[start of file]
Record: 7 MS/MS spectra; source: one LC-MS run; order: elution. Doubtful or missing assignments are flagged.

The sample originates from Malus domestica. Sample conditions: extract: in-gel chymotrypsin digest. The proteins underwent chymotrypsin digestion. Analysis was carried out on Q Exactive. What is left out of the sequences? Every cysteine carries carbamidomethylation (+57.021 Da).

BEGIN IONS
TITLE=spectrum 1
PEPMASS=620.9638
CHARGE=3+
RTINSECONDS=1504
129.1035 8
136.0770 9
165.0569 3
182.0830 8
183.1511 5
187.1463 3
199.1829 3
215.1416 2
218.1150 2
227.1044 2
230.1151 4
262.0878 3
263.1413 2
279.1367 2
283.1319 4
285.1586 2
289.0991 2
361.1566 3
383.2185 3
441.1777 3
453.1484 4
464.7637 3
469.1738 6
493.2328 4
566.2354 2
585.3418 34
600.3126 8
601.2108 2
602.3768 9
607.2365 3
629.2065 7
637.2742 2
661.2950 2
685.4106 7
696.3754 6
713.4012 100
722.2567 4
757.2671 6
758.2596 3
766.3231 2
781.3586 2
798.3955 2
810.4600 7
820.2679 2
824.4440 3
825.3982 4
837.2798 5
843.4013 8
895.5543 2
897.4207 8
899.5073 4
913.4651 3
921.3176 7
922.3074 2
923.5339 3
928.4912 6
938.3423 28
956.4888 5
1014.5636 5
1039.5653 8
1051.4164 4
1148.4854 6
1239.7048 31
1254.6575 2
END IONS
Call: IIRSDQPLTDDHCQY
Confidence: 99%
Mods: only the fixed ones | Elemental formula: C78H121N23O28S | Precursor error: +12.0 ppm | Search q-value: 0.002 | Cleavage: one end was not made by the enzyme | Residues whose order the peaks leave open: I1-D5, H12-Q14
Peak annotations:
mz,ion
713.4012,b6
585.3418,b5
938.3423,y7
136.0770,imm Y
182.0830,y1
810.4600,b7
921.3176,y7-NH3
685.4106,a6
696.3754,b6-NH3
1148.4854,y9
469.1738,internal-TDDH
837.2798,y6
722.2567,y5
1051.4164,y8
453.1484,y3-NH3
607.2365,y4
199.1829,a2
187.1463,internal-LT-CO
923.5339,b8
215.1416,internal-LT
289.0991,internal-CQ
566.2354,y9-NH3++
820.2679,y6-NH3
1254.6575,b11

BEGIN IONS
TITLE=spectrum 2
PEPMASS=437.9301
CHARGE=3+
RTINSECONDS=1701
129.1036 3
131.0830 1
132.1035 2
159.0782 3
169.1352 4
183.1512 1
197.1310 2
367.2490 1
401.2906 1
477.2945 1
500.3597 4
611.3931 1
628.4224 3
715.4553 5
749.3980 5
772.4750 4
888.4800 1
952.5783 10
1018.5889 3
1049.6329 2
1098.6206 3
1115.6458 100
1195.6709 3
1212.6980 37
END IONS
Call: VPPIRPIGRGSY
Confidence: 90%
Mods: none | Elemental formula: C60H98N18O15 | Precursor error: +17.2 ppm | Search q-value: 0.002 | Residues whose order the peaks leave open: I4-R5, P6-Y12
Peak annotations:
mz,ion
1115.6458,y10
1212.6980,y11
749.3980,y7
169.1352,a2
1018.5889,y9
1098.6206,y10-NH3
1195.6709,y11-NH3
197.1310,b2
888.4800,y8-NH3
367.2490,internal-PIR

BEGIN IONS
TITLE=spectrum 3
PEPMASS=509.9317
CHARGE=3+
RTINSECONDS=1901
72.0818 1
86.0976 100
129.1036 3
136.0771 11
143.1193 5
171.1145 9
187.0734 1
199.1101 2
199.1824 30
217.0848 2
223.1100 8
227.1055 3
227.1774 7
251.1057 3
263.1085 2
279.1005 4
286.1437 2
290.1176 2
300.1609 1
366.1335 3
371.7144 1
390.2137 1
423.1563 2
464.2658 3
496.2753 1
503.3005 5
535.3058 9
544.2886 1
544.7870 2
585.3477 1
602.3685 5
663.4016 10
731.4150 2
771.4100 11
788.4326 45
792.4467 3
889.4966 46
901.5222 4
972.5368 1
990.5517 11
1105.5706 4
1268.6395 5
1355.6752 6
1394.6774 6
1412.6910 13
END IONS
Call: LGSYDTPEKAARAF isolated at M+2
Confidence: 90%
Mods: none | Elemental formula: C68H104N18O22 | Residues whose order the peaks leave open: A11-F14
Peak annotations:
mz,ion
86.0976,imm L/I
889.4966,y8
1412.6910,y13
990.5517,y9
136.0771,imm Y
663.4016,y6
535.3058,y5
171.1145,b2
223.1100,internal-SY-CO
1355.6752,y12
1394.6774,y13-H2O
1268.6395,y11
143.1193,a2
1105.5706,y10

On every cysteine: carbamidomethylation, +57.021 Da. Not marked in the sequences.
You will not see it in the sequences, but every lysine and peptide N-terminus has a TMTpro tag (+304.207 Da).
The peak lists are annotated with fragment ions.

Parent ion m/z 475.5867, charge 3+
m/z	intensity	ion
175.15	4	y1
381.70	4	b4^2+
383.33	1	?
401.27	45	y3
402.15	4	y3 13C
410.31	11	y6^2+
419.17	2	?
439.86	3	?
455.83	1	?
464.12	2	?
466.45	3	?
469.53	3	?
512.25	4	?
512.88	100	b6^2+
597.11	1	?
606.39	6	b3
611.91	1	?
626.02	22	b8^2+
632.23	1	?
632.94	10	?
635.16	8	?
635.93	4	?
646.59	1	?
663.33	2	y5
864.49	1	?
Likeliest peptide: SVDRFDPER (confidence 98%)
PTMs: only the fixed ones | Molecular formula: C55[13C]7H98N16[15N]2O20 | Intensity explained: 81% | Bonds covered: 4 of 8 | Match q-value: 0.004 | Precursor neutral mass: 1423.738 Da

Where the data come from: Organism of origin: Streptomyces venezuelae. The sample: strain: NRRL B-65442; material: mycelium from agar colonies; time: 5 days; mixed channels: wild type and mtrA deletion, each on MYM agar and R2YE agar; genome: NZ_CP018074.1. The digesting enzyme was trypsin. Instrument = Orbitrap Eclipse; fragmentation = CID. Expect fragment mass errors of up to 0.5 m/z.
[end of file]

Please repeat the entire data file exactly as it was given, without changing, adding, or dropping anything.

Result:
Record: 7 MS/MS spectra; source: one LC-MS run; order: elution. Doubtful or missing assignments are flagged.

The sample originates from Malus domestica. Sample conditions: extract: in-gel chymotrypsin digest. The proteins underwent chymotrypsin digestion. Analysis was carried out on Q Exactive. What is left out of the sequences? Every cysteine carries carbamidomethylation (+57.021 Da).

BEGIN IONS
TITLE=spectrum 1
PEPMASS=620.9638
CHARGE=3+
RTINSECONDS=1504
129.1035 8
136.0770 9
165.0569 3
182.0830 8
183.1511 5
187.1463 3
199.1829 3
215.1416 2
218.1150 2
227.1044 2
230.1151 4
262.0878 3
263.1413 2
279.1367 2
283.1319 4
285.1586 2
289.0991 2
361.1566 3
383.2185 3
441.1777 3
453.1484 4
464.7637 3
469.1738 6
493.2328 4
566.2354 2
585.3418 34
600.3126 8
601.2108 2
602.3768 9
607.2365 3
629.2065 7
637.2742 2
661.2950 2
685.4106 7
696.3754 6
713.4012 100
722.2567 4
757.2671 6
758.2596 3
766.3231 2
781.3586 2
798.3955 2
810.4600 7
820.2679 2
824.4440 3
825.3982 4
837.2798 5
843.4013 8
895.5543 2
897.4207 8
899.5073 4
913.4651 3
921.3176 7
922.3074 2
923.5339 3
928.4912 6
938.3423 28
956.4888 5
1014.5636 5
1039.5653 8
1051.4164 4
1148.4854 6
1239.7048 31
1254.6575 2
END IONS
Call: IIRSDQPLTDDHCQY
Confidence: 99%
Mods: only the fixed ones | Elemental formula: C78H121N23O28S | Precursor error: +12.0 ppm | Search q-value: 0.002 | Cleavage: one end was not made by the enzyme | Residues whose order the peaks leave open: I1-D5, H12-Q14
Peak annotations:
mz,ion
713.4012,b6
585.3418,b5
938.3423,y7
136.0770,imm Y
182.0830,y1
810.4600,b7
921.3176,y7-NH3
685.4106,a6
696.3754,b6-NH3
1148.4854,y9
469.1738,internal-TDDH
837.2798,y6
722.2567,y5
1051.4164,y8
453.1484,y3-NH3
607.2365,y4
199.1829,a2
187.1463,internal-LT-CO
923.5339,b8
215.1416,internal-LT
289.0991,internal-CQ
566.2354,y9-NH3++
820.2679,y6-NH3
1254.6575,b11

BEGIN IONS
TITLE=spectrum 2
PEPMASS=437.9301
CHARGE=3+
RTINSECONDS=1701
129.1036 3
131.0830 1
132.1035 2
159.0782 3
169.1352 4
183.1512 1
197.1310 2
367.2490 1
401.2906 1
477.2945 1
500.3597 4
611.3931 1
628.4224 3
715.4553 5
749.3980 5
772.4750 4
888.4800 1
952.5783 10
1018.5889 3
1049.6329 2
1098.6206 3
1115.6458 100
1195.6709 3
1212.6980 37
END IONS
Call: VPPIRPIGRGSY
Confidence: 90%
Mods: none | Elemental formula: C60H98N18O15 | Precursor error: +17.2 ppm | Search q-value: 0.002 | Residues whose order the peaks leave open: I4-R5, P6-Y12
Peak annotations:
mz,ion
1115.6458,y10
1212.6980,y11
749.3980,y7
169.1352,a2
1018.5889,y9
1098.6206,y10-NH3
1195.6709,y11-NH3
197.1310,b2
888.4800,y8-NH3
367.2490,internal-PIR

BEGIN IONS
TITLE=spectrum 3
PEPMASS=509.9317
CHARGE=3+
RTINSECONDS=1901
72.0818 1
86.0976 100
129.1036 3
136.0771 11
143.1193 5
171.1145 9
187.0734 1
199.1101 2
199.1824 30
217.0848 2
223.1100 8
227.1055 3
227.1774 7
251.1057 3
263.1085 2
279.1005 4
286.1437 2
290.1176 2
300.1609 1
366.1335 3
371.7144 1
390.2137 1
423.1563 2
464.2658 3
496.2753 1
503.3005 5
535.3058 9
544.2886 1
544.7870 2
585.3477 1
602.3685 5
663.4016 10
731.4150 2
771.4100 11
788.4326 45
792.4467 3
889.4966 46
901.5222 4
972.5368 1
990.5517 11
1105.5706 4
1268.6395 5
1355.6752 6
1394.6774 6
1412.6910 13
END IONS
Call: LGSYDTPEKAARAF isolated at M+2
Confidence: 90%
Mods: none | Elemental formula: C68H104N18O22 | Residues whose order the peaks leave open: A11-F14
Peak annotations:
mz,ion
86.0976,imm L/I
889.4966,y8
1412.6910,y13
990.5517,y9
136.0771,imm Y
663.4016,y6
535.3058,y5
171.1145,b2
223.1100,internal-SY-CO
1355.6752,y12
1394.6774,y13-H2O
1268.6395,y11
143.1193,a2
1105.5706,y10

On every cysteine: carbamidomethylation, +57.021 Da. Not marked in the sequences.
You will not see it in the sequences, but every lysine and peptide N-terminus has a TMTpro tag (+304.207 Da).
The peak lists are annotated with fragment ions.

Parent ion m/z 475.5867, charge 3+
m/z	intensity	ion
175.15	4	y1
381.70	4	b4^2+
383.33	1	?
401.27	45	y3
402.15	4	y3 13C
410.31	11	y6^2+
419.17	2	?
439.86	3	?
455.83	1	?
464.12	2	?
466.45	3	?
469.53	3	?
512.25	4	?
512.88	100	b6^2+
597.11	1	?
606.39	6	b3
611.91	1	?
626.02	22	b8^2+
632.23	1	?
632.94	10	?
635.16	8	?
635.93	4	?
646.59	1	?
663.33	2	y5
864.49	1	?
Likeliest peptide: SVDRFDPER (confidence 98%)
PTMs: only the fixed ones | Molecular formula: C55[13C]7H98N16[15N]2O20 | Intensity explained: 81% | Bonds covered: 4 of 8 | Match q-value: 0.004 | Precursor neutral mass: 1423.738 Da

Where the data come from: Organism of origin: Streptomyces venezuelae. The sample: strain: NRRL B-65442; material: mycelium from agar colonies; time: 5 days; mixed channels: wild type and mtrA deletion, each on MYM agar and R2YE agar; genome: NZ_CP018074.1. The digesting enzyme was trypsin. Instrument = Orbitrap Eclipse; fragmentation = CID. Expect fragment mass errors of up to 0.5 m/z.